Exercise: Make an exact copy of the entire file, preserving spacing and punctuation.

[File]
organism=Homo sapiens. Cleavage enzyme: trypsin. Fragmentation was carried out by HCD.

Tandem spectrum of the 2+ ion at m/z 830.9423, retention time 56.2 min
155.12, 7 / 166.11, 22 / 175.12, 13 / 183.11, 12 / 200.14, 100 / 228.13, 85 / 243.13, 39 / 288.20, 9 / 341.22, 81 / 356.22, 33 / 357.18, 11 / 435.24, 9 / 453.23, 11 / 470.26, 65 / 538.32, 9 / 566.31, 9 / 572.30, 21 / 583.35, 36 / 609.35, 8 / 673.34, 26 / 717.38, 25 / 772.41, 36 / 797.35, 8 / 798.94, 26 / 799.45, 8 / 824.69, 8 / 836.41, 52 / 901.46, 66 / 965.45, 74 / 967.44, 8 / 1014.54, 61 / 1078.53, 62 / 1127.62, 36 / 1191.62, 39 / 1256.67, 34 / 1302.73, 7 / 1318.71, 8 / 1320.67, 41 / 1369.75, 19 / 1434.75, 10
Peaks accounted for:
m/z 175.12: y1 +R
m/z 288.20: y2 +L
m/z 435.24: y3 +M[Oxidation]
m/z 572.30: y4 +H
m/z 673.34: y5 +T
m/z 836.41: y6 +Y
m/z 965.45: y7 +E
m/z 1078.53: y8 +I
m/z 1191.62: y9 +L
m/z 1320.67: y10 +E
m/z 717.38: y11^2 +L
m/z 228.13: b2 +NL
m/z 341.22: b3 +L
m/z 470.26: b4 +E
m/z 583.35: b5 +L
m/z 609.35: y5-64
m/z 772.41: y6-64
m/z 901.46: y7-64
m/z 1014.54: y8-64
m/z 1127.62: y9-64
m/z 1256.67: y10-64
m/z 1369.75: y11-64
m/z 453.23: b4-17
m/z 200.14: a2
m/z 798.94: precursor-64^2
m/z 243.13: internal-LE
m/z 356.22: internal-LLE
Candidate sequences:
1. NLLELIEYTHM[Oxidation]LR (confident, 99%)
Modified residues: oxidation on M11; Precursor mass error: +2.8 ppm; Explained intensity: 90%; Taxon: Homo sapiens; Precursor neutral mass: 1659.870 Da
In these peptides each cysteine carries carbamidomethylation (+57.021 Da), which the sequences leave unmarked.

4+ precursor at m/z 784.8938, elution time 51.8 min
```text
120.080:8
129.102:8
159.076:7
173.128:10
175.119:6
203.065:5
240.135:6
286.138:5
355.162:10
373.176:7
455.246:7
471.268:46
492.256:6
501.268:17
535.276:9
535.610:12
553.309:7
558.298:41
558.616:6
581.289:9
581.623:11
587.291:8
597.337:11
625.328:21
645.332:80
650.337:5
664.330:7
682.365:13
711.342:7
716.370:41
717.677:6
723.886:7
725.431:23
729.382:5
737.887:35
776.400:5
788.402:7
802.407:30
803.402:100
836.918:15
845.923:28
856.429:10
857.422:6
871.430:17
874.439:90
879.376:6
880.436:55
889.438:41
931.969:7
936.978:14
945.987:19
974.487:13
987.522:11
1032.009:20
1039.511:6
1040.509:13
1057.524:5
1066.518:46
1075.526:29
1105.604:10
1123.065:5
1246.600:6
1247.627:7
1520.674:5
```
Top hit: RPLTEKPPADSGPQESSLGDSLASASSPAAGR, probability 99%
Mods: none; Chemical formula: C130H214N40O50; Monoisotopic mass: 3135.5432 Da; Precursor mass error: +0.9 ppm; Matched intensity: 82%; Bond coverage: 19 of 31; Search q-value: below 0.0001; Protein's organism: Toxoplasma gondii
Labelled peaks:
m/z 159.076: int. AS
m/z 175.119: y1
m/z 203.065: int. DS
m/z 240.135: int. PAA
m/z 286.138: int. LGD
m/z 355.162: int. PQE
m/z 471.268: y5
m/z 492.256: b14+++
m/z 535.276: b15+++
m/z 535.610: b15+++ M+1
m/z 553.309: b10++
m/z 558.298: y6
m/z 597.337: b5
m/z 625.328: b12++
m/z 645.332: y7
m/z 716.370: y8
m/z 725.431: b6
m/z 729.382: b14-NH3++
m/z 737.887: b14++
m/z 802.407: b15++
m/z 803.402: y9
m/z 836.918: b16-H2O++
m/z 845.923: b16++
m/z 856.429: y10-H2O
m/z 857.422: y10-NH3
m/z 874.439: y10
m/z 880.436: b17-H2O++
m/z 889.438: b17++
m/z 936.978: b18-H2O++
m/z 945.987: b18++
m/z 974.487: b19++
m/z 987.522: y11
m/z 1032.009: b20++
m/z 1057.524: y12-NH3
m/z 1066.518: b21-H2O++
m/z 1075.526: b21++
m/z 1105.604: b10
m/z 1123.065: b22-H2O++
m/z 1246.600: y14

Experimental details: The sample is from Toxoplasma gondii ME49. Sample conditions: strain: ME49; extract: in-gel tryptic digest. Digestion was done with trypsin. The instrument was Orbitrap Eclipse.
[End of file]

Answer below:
organism=Homo sapiens. Cleavage enzyme: trypsin. Fragmentation was carried out by HCD.

Tandem spectrum of the 2+ ion at m/z 830.9423, retention time 56.2 min
155.12, 7 / 166.11, 22 / 175.12, 13 / 183.11, 12 / 200.14, 100 / 228.13, 85 / 243.13, 39 / 288.20, 9 / 341.22, 81 / 356.22, 33 / 357.18, 11 / 435.24, 9 / 453.23, 11 / 470.26, 65 / 538.32, 9 / 566.31, 9 / 572.30, 21 / 583.35, 36 / 609.35, 8 / 673.34, 26 / 717.38, 25 / 772.41, 36 / 797.35, 8 / 798.94, 26 / 799.45, 8 / 824.69, 8 / 836.41, 52 / 901.46, 66 / 965.45, 74 / 967.44, 8 / 1014.54, 61 / 1078.53, 62 / 1127.62, 36 / 1191.62, 39 / 1256.67, 34 / 1302.73, 7 / 1318.71, 8 / 1320.67, 41 / 1369.75, 19 / 1434.75, 10
Peaks accounted for:
m/z 175.12: y1 +R
m/z 288.20: y2 +L
m/z 435.24: y3 +M[Oxidation]
m/z 572.30: y4 +H
m/z 673.34: y5 +T
m/z 836.41: y6 +Y
m/z 965.45: y7 +E
m/z 1078.53: y8 +I
m/z 1191.62: y9 +L
m/z 1320.67: y10 +E
m/z 717.38: y11^2 +L
m/z 228.13: b2 +NL
m/z 341.22: b3 +L
m/z 470.26: b4 +E
m/z 583.35: b5 +L
m/z 609.35: y5-64
m/z 772.41: y6-64
m/z 901.46: y7-64
m/z 1014.54: y8-64
m/z 1127.62: y9-64
m/z 1256.67: y10-64
m/z 1369.75: y11-64
m/z 453.23: b4-17
m/z 200.14: a2
m/z 798.94: precursor-64^2
m/z 243.13: internal-LE
m/z 356.22: internal-LLE
Candidate sequences:
1. NLLELIEYTHM[Oxidation]LR (confident, 99%)
Modified residues: oxidation on M11; Precursor mass error: +2.8 ppm; Explained intensity: 90%; Taxon: Homo sapiens; Precursor neutral mass: 1659.870 Da
In these peptides each cysteine carries carbamidomethylation (+57.021 Da), which the sequences leave unmarked.

4+ precursor at m/z 784.8938, elution time 51.8 min
```text
120.080:8
129.102:8
159.076:7
173.128:10
175.119:6
203.065:5
240.135:6
286.138:5
355.162:10
373.176:7
455.246:7
471.268:46
492.256:6
501.268:17
535.276:9
535.610:12
553.309:7
558.298:41
558.616:6
581.289:9
581.623:11
587.291:8
597.337:11
625.328:21
645.332:80
650.337:5
664.330:7
682.365:13
711.342:7
716.370:41
717.677:6
723.886:7
725.431:23
729.382:5
737.887:35
776.400:5
788.402:7
802.407:30
803.402:100
836.918:15
845.923:28
856.429:10
857.422:6
871.430:17
874.439:90
879.376:6
880.436:55
889.438:41
931.969:7
936.978:14
945.987:19
974.487:13
987.522:11
1032.009:20
1039.511:6
1040.509:13
1057.524:5
1066.518:46
1075.526:29
1105.604:10
1123.065:5
1246.600:6
1247.627:7
1520.674:5
```
Top hit: RPLTEKPPADSGPQESSLGDSLASASSPAAGR, probability 99%
Mods: none; Chemical formula: C130H214N40O50; Monoisotopic mass: 3135.5432 Da; Precursor mass error: +0.9 ppm; Matched intensity: 82%; Bond coverage: 19 of 31; Search q-value: below 0.0001; Protein's organism: Toxoplasma gondii
Labelled peaks:
m/z 159.076: int. AS
m/z 175.119: y1
m/z 203.065: int. DS
m/z 240.135: int. PAA
m/z 286.138: int. LGD
m/z 355.162: int. PQE
m/z 471.268: y5
m/z 492.256: b14+++
m/z 535.276: b15+++
m/z 535.610: b15+++ M+1
m/z 553.309: b10++
m/z 558.298: y6
m/z 597.337: b5
m/z 625.328: b12++
m/z 645.332: y7
m/z 716.370: y8
m/z 725.431: b6
m/z 729.382: b14-NH3++
m/z 737.887: b14++
m/z 802.407: b15++
m/z 803.402: y9
m/z 836.918: b16-H2O++
m/z 845.923: b16++
m/z 856.429: y10-H2O
m/z 857.422: y10-NH3
m/z 874.439: y10
m/z 880.436: b17-H2O++
m/z 889.438: b17++
m/z 936.978: b18-H2O++
m/z 945.987: b18++
m/z 974.487: b19++
m/z 987.522: y11
m/z 1032.009: b20++
m/z 1057.524: y12-NH3
m/z 1066.518: b21-H2O++
m/z 1075.526: b21++
m/z 1105.604: b10
m/z 1123.065: b22-H2O++
m/z 1246.600: y14

Experimental details: The sample is from Toxoplasma gondii ME49. Sample conditions: strain: ME49; extract: in-gel tryptic digest. Digestion was done with trypsin. The instrument was Orbitrap Eclipse.